Finally, we address the constitutionality of N.C.G.S. § 7A-455.1, as modified by the severance, under the Constitution of the United States. The State contends the appointment fee does not have an unconstitutional chilling effect on an indigent defendant's exercise of the Sixth Amendment right to counsel. Defendant responds that the appointment fee constitutes a cumbersome procedural obstacle that effectively chills the right to counsel. He also contends that the statute fails to provide adequate notice and an opportunity to be heard. We find defendant's arguments unpersuasive.
    Because we held above that the appointment fee is a cost of prosecution that can be assessed only against convicted defendants, the federal constitutional issues raised with regard to acquitted indigent defendants are now moot. Further, any federal constitutional issues raised with regard to payment of the appointment fee by convicted indigent defendants are readily resolved.
    The United States Supreme Court has rejected the notion that an indigent defendant's right to counsel is unconstitutionally chilled by the imposition of the costs of attorney's fees. Fuller v. Oregon, 417 U.S. 40, 40 L. Ed. 2d 642 (1974). This Court has also rejected the same argument. See State v. Cummings, 346 N.C. 291, 318, 488 S.E.2d 550, 566 (1997) (“Informing defendant that he may be required to reimburse theState for the costs of his attorney . . . does not 'chill' his right to have counsel provided.”), cert. denied, 522 U.S. 1092, 139 L. Ed. 2d 873 (1998). Where a valid purpose exists for the imposition of attorney's fees, other than merely penalizing indigent defendants who choose to exercise their fundamental right to counsel, no chilling effect arises. Fuller v. Oregon, 417 U.S. at 54, 40 L. Ed. 2d at 655. In addition, conditionally requiring indigent defendants who received the benefit of court- appointed counsel to repay attorney's fees, as opposed to non- indigent defendants, is not invidious discrimination based on wealth because the debt arose only because counsel was provided by the State in the first place. Id.
    While Fuller was concerned with the recoupment of attorney's fees from convicted defendants, we believe the reasoning in that case applies to the appointment fee at issue here. Use of a portion of the costs paid by a convicted defendant to help the State defray some of the expenses associated with providing counsel to indigent defendants is a valid purpose that does not penalize those who seek court- appointed counsel. In Fuller, recoupment occurred only when the defendant could pay. Somewhat similarly, under N.C.G.S. § 7A- 455.1, the appointment fee is either reduced to a lien or added to other costs when the defendant cannot pay, so payment of the fee occurs only when the defendant has the means. “The fact that an indigent who accepts state-appointed legal representation knows that he might someday be required to repay the costs of these services in no way affects his eligibility to obtaincounsel.” Fuller v. Oregon, 417 U.S. at 53, 40 L. Ed. 2d at 654. Thus, requiring convicted indigent defendants to pay costs, including the appointment fee at bar, does not unconstitutionally chill the exercise of the right to counsel.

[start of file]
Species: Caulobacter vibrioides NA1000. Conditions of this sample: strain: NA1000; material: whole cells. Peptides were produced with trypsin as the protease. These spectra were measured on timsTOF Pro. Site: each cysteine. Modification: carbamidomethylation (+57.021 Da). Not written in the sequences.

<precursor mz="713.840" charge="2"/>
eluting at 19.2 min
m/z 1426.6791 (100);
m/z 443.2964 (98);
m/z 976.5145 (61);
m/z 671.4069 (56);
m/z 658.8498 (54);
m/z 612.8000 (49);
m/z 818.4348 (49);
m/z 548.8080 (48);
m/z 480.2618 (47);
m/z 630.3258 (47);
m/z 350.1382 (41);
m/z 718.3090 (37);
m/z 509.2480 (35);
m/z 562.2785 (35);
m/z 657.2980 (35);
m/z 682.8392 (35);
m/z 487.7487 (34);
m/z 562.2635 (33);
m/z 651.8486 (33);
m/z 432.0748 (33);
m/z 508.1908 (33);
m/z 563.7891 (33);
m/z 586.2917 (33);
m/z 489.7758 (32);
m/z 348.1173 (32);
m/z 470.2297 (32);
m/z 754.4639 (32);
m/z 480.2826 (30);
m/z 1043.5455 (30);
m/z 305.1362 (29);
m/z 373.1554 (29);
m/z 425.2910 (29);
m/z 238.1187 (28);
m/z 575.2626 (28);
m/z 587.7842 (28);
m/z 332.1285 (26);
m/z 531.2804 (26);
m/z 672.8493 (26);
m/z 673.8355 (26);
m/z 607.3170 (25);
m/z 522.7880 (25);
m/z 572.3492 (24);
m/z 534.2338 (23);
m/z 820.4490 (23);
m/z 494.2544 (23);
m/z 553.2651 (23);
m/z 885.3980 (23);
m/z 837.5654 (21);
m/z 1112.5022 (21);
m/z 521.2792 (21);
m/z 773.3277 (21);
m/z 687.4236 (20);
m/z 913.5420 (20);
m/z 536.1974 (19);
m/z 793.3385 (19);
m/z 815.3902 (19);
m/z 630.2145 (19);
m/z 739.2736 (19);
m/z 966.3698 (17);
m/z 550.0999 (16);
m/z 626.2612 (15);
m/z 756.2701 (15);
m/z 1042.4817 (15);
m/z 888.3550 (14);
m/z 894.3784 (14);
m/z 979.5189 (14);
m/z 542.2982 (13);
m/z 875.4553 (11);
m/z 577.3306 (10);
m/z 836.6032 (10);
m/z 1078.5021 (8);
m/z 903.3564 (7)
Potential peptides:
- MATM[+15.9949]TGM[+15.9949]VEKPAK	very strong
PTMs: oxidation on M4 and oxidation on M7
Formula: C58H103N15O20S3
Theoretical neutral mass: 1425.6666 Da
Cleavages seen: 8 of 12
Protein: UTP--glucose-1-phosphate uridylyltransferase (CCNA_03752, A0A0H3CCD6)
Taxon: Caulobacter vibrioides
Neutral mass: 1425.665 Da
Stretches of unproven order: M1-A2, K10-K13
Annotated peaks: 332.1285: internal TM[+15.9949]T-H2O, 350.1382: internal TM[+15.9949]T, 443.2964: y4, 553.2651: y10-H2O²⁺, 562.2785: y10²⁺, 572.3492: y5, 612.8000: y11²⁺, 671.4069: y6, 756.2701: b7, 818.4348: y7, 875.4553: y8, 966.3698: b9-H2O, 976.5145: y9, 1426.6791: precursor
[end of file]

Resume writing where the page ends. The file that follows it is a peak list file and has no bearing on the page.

A convicted defendant is entitled to notice and an opportunity to be heard before a valid judgment for costs can be entered. State v. Crews, 284 N.C. 427, 201 S.E.2d 840 (1974). Costs are imposed only at sentencing, so any convicted indigent defendant is given notice of the appointment fee at the sentencing hearing and is also given an opportunity to be heard and object to the imposition of this cost. Therefore, the constitutional requirement of notice and an opportunity to be heard are satisfied. Accordingly, the imposition of the appointment fee on convicted indigent defendants passes federal constitutional muster.
    On 2 April 2003, we ordered that all superior and district court judges refrain from entering orders prohibiting the collection of the appointment fee or the entry of a judgment for the appointment fee until this Court determined the constitutionality of N.C.G.S. § 7A-455.1. State v. Webb, 357 N.C. 55, 579 S.E.2d 583 (2003). Therefore, the State had notice of the possibility that the appointment fee “would be declared unconstitutional and had the opportunity to plan and budget for potential refunds.” Smith v. State, 349 N.C. 332, 342, 507 S.E.2d 28, 34 (1998) (Frye, J., concurring). In light of our holding today, any indigent defendant who paid the appointment fee between 2 April 2003 and the date of this opinion, who wasacquitted or whose case was dismissed, is entitled to a refund by the State. In addition, any defendant who received the pre- payment credit by paying the appointment fee prior to the final determination and made such payment between 2 April 2003 and this opinion is entitled to retain the benefit of the credit.
    The decision of the trial court is affirmed as modified.
    AFFIRMED AS MODIFIED.